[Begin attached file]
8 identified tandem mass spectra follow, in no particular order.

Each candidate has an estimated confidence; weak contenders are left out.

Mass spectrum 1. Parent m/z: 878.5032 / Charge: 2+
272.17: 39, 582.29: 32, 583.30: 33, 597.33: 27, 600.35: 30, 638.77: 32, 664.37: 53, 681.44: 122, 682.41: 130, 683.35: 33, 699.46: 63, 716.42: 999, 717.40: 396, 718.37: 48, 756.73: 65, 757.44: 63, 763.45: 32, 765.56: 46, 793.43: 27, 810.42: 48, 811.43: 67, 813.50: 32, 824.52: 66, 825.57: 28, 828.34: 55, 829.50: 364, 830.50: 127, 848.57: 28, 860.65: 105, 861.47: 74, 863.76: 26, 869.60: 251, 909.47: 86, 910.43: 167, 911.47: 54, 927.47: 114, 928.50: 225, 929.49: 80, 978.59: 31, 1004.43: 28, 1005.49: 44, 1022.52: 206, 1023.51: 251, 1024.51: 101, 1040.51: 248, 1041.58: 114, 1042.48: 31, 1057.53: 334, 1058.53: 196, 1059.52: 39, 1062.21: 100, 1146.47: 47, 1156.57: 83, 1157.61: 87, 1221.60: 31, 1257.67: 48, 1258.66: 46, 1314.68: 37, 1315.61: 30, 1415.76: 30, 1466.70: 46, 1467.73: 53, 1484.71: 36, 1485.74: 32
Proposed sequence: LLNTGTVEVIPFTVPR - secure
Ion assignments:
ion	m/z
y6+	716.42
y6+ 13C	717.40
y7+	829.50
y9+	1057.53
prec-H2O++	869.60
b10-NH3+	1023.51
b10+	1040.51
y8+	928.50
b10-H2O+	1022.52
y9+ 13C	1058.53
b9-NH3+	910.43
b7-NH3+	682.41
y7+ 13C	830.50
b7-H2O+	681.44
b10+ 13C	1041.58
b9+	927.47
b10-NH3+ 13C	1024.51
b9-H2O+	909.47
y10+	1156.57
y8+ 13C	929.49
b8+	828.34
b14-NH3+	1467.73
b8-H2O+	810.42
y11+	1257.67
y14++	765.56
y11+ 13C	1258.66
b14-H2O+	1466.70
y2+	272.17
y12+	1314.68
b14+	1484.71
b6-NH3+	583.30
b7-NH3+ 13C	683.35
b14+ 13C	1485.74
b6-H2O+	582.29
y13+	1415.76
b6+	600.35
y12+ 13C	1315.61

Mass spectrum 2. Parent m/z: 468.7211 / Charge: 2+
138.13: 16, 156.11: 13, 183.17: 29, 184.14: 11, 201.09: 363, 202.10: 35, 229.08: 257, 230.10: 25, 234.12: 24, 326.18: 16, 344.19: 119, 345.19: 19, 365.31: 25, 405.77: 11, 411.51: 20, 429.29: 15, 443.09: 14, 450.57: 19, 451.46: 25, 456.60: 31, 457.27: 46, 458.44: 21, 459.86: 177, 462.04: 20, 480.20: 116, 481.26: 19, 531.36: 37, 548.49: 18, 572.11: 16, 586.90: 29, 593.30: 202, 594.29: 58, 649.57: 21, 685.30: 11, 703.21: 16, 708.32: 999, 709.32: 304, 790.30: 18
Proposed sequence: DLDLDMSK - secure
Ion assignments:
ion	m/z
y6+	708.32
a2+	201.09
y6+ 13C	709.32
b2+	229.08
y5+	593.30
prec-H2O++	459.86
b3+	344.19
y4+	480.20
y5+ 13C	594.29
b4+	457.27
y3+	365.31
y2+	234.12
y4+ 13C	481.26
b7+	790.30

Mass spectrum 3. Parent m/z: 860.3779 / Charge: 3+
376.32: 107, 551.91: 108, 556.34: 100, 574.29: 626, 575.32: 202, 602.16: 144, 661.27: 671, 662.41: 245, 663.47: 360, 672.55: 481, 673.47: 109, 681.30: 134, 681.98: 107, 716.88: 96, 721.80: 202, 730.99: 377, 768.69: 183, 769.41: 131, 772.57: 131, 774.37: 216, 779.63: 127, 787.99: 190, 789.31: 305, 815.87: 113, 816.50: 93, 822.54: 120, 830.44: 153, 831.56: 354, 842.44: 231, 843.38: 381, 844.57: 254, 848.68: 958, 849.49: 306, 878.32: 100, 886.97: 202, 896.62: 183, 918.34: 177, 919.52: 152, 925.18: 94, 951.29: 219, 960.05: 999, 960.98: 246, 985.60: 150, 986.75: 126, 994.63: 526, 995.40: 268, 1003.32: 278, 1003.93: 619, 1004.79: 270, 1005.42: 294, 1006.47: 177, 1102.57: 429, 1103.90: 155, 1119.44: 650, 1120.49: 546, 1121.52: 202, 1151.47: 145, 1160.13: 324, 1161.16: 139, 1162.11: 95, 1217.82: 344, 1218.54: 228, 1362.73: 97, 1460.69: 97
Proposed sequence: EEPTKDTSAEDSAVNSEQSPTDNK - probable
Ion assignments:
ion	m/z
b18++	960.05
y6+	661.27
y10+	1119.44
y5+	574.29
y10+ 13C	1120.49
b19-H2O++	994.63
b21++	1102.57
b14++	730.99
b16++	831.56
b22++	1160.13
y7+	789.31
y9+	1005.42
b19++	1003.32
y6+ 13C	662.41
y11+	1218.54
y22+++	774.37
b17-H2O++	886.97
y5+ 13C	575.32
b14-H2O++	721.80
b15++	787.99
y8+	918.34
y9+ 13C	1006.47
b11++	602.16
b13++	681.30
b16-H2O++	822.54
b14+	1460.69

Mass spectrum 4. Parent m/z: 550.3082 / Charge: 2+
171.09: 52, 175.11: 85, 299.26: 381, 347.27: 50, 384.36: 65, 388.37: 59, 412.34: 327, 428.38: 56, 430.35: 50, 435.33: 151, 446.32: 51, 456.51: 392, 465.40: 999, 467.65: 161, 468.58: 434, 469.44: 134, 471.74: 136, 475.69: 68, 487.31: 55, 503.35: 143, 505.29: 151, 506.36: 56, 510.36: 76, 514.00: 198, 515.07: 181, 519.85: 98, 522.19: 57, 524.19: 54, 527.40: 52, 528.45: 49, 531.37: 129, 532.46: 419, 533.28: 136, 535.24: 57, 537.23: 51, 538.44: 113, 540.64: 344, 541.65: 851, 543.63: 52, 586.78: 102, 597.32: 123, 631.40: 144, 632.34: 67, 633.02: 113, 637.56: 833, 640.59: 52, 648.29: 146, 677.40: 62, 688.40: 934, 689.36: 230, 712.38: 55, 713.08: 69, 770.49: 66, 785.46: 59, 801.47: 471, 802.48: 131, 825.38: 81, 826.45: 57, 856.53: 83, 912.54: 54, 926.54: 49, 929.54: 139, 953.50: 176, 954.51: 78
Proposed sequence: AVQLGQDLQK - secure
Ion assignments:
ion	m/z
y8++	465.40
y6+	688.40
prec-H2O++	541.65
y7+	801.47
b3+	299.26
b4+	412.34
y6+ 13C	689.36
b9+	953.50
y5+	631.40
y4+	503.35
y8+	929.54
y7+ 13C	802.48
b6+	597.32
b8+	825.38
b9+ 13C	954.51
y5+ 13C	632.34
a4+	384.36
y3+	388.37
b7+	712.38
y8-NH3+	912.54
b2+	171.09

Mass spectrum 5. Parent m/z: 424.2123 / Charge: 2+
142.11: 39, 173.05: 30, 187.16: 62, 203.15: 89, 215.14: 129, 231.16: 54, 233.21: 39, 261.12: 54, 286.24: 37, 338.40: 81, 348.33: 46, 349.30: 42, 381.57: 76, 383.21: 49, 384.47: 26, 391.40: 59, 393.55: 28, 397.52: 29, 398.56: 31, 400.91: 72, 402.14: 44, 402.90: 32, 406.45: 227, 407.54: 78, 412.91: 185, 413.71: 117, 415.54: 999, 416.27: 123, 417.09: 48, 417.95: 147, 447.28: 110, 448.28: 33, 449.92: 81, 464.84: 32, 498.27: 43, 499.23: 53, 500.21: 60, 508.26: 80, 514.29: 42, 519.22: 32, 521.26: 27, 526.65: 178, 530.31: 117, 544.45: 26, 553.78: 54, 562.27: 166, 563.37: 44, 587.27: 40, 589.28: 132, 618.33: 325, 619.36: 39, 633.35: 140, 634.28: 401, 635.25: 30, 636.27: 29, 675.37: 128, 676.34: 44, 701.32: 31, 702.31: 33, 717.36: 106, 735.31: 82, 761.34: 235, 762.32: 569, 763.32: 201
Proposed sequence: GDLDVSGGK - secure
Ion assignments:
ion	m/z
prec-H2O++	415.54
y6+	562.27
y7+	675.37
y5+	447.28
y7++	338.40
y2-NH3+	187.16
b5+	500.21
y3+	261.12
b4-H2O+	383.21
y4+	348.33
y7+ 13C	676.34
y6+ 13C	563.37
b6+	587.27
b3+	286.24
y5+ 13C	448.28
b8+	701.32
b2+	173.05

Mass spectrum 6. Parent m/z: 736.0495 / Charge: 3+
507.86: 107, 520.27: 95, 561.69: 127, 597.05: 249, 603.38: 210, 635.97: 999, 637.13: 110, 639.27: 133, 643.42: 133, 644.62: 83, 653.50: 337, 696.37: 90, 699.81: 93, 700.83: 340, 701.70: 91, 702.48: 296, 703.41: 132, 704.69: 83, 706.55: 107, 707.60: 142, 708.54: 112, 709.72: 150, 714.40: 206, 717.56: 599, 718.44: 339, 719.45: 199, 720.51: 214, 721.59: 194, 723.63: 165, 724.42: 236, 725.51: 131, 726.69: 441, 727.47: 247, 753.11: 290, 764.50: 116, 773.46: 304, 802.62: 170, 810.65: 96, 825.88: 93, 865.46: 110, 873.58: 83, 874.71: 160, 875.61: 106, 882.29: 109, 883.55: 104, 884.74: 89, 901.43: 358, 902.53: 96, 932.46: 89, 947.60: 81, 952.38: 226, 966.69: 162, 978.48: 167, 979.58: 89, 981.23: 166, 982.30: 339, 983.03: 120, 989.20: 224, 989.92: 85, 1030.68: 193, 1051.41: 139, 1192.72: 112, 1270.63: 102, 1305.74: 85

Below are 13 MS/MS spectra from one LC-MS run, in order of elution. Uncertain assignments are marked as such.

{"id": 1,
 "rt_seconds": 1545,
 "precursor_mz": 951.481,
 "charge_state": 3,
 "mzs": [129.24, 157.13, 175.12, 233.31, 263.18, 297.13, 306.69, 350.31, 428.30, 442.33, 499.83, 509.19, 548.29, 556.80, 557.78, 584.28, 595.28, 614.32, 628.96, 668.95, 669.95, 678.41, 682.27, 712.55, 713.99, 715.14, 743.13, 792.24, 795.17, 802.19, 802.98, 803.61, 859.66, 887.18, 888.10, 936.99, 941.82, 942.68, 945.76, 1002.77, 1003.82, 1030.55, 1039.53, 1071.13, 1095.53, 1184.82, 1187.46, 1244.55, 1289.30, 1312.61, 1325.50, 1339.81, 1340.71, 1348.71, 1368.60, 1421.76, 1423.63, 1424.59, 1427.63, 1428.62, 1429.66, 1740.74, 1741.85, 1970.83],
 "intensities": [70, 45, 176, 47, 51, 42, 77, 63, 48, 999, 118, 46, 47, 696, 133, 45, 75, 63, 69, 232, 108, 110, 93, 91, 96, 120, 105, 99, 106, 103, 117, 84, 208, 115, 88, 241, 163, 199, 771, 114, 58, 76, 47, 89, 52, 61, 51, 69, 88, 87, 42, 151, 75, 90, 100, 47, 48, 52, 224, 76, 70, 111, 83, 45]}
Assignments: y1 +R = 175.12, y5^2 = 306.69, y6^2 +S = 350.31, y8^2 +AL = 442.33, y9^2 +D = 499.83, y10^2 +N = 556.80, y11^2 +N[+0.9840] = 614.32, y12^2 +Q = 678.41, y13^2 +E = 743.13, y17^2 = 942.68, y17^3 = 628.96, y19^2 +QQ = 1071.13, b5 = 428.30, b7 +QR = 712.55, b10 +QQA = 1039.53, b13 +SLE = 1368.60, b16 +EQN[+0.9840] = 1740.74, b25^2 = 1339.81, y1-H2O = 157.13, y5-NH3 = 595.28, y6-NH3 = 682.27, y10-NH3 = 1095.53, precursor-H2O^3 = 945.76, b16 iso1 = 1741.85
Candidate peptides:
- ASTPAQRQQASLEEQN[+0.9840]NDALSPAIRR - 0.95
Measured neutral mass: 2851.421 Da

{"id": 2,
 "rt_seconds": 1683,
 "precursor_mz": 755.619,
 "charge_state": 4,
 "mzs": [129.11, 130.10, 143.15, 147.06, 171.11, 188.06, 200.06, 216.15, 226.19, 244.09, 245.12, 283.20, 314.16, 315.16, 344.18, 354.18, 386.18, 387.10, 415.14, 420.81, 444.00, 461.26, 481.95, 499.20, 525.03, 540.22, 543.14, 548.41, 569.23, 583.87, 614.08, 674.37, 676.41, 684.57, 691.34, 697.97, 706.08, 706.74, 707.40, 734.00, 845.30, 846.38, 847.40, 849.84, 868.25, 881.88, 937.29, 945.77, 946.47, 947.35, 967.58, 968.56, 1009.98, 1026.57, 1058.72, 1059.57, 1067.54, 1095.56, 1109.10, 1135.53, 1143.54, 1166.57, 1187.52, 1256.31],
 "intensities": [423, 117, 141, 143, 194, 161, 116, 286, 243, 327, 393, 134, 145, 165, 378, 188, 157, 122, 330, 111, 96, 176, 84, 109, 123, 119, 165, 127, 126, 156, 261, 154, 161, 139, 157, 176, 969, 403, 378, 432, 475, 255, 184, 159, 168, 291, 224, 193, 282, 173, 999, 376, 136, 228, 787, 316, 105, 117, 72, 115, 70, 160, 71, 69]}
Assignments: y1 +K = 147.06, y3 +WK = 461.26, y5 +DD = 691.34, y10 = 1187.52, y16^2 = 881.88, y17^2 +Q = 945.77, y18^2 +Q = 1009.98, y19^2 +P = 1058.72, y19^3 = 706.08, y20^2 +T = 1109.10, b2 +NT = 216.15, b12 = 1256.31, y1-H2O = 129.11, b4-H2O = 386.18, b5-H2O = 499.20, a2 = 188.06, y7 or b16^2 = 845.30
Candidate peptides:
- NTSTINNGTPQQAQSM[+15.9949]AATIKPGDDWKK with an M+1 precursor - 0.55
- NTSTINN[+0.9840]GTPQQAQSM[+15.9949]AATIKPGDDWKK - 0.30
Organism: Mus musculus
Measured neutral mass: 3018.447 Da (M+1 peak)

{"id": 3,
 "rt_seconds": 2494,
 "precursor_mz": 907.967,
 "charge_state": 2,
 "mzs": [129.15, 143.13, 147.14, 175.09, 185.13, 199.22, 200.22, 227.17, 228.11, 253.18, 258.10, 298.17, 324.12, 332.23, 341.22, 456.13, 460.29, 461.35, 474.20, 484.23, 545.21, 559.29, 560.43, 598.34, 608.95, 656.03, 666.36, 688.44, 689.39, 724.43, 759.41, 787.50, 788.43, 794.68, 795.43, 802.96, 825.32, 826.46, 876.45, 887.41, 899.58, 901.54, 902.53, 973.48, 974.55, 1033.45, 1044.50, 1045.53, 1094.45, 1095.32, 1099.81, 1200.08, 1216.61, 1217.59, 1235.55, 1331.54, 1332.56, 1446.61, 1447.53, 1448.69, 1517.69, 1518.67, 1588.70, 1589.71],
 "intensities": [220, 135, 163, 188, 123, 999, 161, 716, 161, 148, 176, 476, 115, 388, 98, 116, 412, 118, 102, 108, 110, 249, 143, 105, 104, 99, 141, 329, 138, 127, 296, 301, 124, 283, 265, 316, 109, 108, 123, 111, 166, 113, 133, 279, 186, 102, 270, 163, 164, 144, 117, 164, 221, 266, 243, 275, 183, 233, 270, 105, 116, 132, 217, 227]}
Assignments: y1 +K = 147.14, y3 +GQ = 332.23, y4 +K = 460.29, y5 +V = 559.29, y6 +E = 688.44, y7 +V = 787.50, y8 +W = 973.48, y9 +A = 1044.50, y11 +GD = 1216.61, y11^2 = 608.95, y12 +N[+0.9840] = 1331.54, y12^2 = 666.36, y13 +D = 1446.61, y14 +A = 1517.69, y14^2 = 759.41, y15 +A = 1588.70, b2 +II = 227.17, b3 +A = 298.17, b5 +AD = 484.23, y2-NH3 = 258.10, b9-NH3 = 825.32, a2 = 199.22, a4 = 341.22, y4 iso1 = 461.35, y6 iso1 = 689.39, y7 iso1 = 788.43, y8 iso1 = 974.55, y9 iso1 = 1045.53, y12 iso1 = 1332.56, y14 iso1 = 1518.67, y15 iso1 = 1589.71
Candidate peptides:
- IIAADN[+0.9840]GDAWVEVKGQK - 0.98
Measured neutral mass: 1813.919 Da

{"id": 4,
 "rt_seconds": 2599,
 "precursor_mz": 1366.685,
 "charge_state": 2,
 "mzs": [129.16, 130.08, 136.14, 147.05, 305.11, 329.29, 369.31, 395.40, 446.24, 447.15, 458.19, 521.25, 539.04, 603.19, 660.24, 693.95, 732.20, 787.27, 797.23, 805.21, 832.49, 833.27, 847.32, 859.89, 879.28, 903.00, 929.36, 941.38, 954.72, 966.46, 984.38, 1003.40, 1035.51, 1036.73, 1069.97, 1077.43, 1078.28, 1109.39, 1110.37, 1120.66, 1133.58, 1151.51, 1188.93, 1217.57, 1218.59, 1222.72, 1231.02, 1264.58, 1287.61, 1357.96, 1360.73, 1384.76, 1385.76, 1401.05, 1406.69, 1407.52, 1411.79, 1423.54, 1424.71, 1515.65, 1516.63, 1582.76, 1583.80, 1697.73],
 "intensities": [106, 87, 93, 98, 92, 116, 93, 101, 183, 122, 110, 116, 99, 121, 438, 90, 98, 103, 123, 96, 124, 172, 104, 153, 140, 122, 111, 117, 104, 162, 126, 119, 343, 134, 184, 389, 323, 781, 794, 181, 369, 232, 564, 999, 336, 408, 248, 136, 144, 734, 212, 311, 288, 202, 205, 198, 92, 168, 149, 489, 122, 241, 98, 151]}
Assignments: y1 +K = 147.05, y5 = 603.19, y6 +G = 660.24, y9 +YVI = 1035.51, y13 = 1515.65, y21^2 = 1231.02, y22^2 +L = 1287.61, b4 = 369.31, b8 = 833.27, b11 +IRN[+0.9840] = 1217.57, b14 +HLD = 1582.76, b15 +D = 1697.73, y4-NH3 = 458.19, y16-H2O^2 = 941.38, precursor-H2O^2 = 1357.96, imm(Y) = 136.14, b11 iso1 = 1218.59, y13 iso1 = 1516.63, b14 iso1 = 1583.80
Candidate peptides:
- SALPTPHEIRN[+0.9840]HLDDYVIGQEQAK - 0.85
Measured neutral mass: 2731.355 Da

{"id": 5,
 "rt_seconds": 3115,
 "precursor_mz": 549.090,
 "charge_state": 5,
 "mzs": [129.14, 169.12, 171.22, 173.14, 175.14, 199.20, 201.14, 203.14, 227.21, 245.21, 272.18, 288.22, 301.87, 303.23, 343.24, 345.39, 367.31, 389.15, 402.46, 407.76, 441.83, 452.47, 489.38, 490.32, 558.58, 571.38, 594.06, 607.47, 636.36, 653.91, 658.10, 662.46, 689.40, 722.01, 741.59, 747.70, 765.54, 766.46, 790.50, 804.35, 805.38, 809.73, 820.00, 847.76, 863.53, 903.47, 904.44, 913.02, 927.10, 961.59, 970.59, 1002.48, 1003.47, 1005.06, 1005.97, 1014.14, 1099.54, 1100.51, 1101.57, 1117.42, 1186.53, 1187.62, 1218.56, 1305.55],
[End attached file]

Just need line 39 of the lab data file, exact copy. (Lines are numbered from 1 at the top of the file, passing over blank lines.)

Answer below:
b7-NH3+ 13C	683.35